He had been so, so utterly sad for a month now that he could have very easily been made to fall in love. Only in his early twenties, and by most accounts having an enviably bright future ahead of him, his ennui stemmed from what was, in his assessment, the scantiness of suspense. All of his actions – of the day, of the week, the month and so on were etched set on the back of his skull. Rick Bland, the shrewd meets chancy stock-trader by the day, was a mere bland self-traitor by the night. Every night he wondered why he didn’t know what to do with the inflowing money that the day had left him – really, what wretched misery.
It was a Sunday, the hot summer Sunday the most enchanting, the most poetic constituent of which is beyond a glimmer of a doubt the Air Conditioner, and he had been lying in front of it on a bed reading a book of investment mantras that, as the promise went, had all that he needed to know. One could be excused for thinking he was having a good time. Anyhow. Riffling through its pages in a manner of dissatisfied impatience, he suddenly threw the book he didn’t know where, and screamed violently complaining of he didn’t know what. The pressure-cooker, had, burst.
In a matter of seconds though, he had to calm himself up, our mannered lad, our controlled explosion - as soon as was heard approaching the unmistakably dragging stead of old Karen, his neighbour. Into her last days perhaps and alone, she was excusably attracted as much towards the ugly as towards the cheery. It’s much more likely though that she was in fact so enormously repulsed by her own being, that everything else seemed pleasantly inviting by comparison. The scream, vague and short, had spurred her curiosity like she’d spotted a UFO, clear and huge.
She asked him standing at the door ajar if everything was fine, and if she could help him in any way. He, fit, 22, wondered guiltily and she, frail, 74, looked on patiently. As if his paradigms of well-being had been given a wild jolt by this most polite of questions, he clutched the mattress on which he still lay supine even as he said that he was quite all right and was sorry for having disturbed her; his last words trailing off into an abashed, inaudible mumble. He got up thinking desperately of something to talk about with her, to give her company. This was his only atonement, told his conscience; maybe he knew inwardly what ailed a lonely soul in a lavish flat the most. He knew also, after-all, the genesis of his scream, he thought to himself and pouted at the delayed awareness of it. Jump, stand up. Here we go.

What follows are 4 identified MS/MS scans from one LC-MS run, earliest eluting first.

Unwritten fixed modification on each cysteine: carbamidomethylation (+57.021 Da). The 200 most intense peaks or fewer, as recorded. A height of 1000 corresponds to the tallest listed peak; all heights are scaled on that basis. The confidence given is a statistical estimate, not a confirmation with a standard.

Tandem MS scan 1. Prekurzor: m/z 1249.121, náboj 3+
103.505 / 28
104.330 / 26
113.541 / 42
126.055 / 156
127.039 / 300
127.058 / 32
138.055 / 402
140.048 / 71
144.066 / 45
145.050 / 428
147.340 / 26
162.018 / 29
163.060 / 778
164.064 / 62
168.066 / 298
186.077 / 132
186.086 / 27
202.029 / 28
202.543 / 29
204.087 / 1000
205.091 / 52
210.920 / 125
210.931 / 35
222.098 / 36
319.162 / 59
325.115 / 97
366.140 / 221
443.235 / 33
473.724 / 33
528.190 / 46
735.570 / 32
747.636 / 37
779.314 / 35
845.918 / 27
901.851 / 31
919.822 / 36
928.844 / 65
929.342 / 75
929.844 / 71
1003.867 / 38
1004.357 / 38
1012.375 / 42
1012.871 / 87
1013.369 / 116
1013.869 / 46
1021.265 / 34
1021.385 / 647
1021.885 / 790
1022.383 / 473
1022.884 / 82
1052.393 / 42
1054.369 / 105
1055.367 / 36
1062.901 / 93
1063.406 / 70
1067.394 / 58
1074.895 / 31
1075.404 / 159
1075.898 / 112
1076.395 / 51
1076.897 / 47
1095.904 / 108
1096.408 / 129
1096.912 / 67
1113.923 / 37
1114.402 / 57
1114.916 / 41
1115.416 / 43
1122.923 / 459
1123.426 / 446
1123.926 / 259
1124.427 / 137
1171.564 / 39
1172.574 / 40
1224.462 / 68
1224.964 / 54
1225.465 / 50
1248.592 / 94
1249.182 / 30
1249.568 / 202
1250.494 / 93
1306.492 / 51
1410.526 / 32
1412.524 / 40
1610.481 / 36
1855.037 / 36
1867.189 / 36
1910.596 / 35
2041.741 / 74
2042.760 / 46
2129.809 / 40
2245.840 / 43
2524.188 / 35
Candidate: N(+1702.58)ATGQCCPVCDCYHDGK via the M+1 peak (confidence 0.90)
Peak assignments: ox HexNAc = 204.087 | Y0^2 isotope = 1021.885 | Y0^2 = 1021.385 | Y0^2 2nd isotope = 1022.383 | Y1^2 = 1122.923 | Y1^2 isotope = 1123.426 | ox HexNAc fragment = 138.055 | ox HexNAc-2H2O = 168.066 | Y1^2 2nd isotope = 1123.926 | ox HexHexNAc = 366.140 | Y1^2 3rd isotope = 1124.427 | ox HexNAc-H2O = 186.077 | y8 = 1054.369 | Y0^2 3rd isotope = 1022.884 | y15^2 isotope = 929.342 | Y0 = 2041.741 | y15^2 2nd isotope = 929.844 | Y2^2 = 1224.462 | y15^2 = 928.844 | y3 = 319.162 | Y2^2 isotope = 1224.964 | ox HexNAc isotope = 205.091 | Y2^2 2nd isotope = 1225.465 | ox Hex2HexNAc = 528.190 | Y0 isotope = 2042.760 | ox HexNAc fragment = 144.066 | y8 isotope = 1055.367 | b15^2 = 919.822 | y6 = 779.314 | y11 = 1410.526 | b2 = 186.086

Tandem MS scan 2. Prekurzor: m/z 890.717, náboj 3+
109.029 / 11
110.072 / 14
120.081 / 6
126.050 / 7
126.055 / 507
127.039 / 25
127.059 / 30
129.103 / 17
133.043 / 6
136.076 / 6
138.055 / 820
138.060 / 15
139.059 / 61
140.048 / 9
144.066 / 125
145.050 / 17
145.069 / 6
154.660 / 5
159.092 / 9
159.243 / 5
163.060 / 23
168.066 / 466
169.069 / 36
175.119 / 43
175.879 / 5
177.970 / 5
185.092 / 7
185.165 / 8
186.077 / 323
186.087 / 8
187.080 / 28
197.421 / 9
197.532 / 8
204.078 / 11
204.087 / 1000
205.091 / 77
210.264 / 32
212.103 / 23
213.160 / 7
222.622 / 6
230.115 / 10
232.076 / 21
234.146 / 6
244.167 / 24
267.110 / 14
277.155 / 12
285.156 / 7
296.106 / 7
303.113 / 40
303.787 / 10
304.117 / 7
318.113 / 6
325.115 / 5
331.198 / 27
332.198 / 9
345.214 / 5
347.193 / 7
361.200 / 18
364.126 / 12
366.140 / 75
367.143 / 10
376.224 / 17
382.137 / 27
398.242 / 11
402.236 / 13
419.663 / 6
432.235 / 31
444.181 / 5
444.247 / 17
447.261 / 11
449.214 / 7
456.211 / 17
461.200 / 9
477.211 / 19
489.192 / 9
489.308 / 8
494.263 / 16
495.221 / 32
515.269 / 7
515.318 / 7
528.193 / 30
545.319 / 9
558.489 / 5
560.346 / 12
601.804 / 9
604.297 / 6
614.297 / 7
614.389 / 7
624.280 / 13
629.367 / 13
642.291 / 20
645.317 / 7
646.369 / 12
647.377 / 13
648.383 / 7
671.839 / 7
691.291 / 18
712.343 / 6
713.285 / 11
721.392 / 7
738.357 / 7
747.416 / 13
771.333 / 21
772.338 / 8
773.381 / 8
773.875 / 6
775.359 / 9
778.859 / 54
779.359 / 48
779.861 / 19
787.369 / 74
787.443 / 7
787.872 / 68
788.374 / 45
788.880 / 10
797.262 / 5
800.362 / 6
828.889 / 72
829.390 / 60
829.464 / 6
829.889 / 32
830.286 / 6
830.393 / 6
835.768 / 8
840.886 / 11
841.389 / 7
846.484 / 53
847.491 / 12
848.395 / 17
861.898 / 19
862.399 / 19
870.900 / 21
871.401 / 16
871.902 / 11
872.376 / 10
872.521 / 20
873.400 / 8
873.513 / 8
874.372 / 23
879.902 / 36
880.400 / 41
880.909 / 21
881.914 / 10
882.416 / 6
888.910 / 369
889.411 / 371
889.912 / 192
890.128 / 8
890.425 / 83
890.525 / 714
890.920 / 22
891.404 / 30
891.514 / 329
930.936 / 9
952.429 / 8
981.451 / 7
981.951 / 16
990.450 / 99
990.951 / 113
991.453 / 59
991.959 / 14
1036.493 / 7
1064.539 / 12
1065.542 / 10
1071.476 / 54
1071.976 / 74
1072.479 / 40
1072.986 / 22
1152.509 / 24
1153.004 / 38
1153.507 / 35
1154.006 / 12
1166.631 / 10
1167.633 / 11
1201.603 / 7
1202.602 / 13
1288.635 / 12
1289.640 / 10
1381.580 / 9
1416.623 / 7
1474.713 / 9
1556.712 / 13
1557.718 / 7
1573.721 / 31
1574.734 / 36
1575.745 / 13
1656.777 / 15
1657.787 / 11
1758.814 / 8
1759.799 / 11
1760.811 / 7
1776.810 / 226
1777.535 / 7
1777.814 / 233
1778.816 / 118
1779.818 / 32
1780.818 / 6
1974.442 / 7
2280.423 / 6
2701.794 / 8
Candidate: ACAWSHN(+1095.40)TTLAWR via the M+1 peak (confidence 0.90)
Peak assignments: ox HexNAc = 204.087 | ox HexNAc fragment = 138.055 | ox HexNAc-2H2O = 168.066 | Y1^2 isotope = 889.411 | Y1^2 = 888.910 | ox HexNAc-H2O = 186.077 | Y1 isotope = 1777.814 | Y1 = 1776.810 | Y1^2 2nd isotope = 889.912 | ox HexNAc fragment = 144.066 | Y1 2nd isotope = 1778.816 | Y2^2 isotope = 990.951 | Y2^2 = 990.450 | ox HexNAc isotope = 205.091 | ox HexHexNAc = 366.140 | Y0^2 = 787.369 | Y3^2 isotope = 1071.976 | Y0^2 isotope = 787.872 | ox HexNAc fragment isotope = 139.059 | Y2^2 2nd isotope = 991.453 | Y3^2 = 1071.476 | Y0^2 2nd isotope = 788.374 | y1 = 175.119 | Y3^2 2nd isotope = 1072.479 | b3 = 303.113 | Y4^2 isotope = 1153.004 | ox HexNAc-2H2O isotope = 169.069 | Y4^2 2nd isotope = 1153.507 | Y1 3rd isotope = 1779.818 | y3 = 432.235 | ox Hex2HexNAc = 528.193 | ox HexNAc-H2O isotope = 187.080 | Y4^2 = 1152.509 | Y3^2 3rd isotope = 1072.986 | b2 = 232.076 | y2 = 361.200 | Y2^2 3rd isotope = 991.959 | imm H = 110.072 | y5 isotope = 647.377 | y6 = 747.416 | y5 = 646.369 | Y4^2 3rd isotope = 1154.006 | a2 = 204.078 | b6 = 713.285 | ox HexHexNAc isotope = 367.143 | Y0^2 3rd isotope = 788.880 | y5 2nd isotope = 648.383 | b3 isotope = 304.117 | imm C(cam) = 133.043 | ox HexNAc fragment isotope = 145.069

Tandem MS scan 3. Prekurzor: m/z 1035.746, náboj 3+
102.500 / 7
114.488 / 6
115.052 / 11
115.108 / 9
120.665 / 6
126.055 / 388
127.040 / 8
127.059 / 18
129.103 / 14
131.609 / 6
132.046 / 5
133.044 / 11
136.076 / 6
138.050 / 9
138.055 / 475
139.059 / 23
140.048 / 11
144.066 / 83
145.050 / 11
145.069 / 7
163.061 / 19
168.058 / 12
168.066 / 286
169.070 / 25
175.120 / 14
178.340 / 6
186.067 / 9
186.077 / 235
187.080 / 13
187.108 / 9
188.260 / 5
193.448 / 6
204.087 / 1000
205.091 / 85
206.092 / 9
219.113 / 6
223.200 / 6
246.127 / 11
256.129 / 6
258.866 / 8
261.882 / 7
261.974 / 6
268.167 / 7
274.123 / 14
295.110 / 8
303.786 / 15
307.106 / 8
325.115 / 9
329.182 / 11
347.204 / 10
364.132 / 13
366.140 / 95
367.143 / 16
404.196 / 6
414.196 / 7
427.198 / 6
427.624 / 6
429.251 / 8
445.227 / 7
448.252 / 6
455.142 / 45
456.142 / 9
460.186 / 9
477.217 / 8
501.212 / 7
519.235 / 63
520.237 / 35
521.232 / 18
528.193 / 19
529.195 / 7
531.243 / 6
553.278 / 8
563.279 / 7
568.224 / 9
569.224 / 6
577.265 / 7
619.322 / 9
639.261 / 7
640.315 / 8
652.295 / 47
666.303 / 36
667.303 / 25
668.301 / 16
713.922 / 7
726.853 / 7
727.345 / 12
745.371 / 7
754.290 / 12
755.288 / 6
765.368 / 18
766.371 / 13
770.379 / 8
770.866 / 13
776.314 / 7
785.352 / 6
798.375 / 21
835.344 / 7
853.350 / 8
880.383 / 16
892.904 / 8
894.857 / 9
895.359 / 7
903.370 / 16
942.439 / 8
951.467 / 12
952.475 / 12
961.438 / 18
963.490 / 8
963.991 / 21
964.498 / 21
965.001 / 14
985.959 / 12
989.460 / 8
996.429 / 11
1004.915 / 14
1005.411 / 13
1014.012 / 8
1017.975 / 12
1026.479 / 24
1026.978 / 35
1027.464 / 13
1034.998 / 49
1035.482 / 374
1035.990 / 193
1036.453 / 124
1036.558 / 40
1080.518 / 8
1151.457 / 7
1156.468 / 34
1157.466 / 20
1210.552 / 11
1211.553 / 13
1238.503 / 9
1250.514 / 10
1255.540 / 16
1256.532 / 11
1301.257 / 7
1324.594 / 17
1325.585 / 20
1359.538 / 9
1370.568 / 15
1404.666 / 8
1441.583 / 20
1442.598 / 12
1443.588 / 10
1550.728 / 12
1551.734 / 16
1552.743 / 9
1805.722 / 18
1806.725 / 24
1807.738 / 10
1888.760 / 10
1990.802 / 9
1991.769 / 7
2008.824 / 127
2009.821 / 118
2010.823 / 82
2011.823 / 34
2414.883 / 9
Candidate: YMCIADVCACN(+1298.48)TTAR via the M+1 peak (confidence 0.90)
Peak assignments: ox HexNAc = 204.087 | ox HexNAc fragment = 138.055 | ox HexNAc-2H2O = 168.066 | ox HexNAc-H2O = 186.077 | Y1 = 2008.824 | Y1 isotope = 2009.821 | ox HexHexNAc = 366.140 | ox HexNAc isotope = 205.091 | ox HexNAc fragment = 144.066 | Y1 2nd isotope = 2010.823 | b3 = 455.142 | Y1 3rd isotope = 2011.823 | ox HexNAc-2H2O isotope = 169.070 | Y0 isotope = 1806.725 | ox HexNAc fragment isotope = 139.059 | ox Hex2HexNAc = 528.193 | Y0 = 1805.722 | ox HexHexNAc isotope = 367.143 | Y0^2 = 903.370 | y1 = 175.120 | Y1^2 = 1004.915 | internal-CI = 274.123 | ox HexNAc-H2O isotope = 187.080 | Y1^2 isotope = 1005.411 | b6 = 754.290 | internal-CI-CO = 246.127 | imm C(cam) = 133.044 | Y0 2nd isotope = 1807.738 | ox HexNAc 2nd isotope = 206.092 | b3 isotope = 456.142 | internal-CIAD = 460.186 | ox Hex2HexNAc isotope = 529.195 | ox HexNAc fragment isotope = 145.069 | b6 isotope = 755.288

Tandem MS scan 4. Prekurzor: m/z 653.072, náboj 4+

After hustling her to the sofa with an amiable, encouraging, requesting face, he rushed at once to the kitchen to make her some tea. She wouldn’t mind some wine, she said with a giggle even as her only surviving frontal upper-jaw tooth hung trembling in a warning to betray her any second. Rick laughed back; ‘Sure, sure’ he said leaning towards the bar.
They gelled readily, and it hadn’t been long before Rick found himself pouring out to her glass the well-kept secrets of his life – his childhood which was spent in a doleful slum outside Upington, that his parents turned up their toes turn by turn when he was still in his teens, how compulsion brought him to Cape Town, and how serendipity made him, a trader’s servant, a trader. He knew a handful of people here outside of his work: the grocery-guy, the pizza-boy, and, and well, that’s that. Sigh. Old Karen gave him a laser stare at this, ‘And me?’, she asked acting somewhat mischievously to have been hurt. ‘What an endearing embarrassment!’ thought Rick, and hugged her at once in true grandsonly fashion.